“For me they are the epitome of beauty and gracefulness. Every autumn I spent many mornings at fish ponds in Barycz Valley in Poland trying to photograph them.”

When the ponds are being drained, Piesiak says thousands of birds gather around in hopes of catching fish.

“My first aim was to find out which pond was being drained. The next day I woke up before the sunrise and went to the chosen place with my camera and camouflage net. It was very important to be at the pond before birds so I went when it was completely dark.”

He quickly hid myself in the reeds and waited in silence for birds.

“After some time, the first egrets and gulls started to appear in the distance. It was still very dark so my exposure time was pretty long. Suddenly the white-tailed Eagle appeared on the horizon. All gulls lifted off while the egrets were standing still and motionless. I started to take photos. I was so happy because earlier I’d already imagined what kind of photo I want to take and this was the perfect chance to make my dreams come true.”

In the days ahead, he says he tried to take more photos of the egrets, but the perfect conditions of that day haven’t been repeated since.

Piesiak says he is working on a projected titled, “Art of flying” but can’t yet reveal the details. In August he is going on a photography expedition to Iceland, which will be topped with an exhibition and an album. Then he plans to publish his first-ever photo book.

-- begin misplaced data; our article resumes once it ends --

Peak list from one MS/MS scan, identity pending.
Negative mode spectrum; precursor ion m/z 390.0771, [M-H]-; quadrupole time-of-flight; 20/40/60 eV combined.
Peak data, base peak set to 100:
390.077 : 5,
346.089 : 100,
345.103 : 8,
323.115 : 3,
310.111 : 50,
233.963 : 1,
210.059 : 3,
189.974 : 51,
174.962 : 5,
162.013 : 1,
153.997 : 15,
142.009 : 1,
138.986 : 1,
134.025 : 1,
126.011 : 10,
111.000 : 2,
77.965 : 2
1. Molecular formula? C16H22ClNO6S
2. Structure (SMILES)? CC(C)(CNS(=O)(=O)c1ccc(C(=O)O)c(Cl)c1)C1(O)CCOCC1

Location:       Barycz Valley (Poland)

Settings:        1/13 sec at f/5.6 and ISO 800

 

About The Author

Mateusz Piesiak

Mateusz Piesiak, was born in 1996 in Wroclaw, Poland. He studies Automatics and Robotics at Wroclaw University of Science and Technology and first began taking photographs in 2009. He is a member of the Polish Nature Photographers Association. His images were awarded at national and international photographic competitions, published in journals, and presented at exhibitions. He’s been interested in nature since he can remember, saying it allows him to calm down and get away from the hustle and bustle of the city. He mostly photographs birds. He says wildlife photography requires a lot of patience and preparation, such as building blinds, but when he finally gets the awaited shot, it’s worth the effort. He says he especially loves those moments when, hidden inside the blind, he feels like a spectator sitting in the front row of a theater, admiring the amazing spectacle of nature taking place before him.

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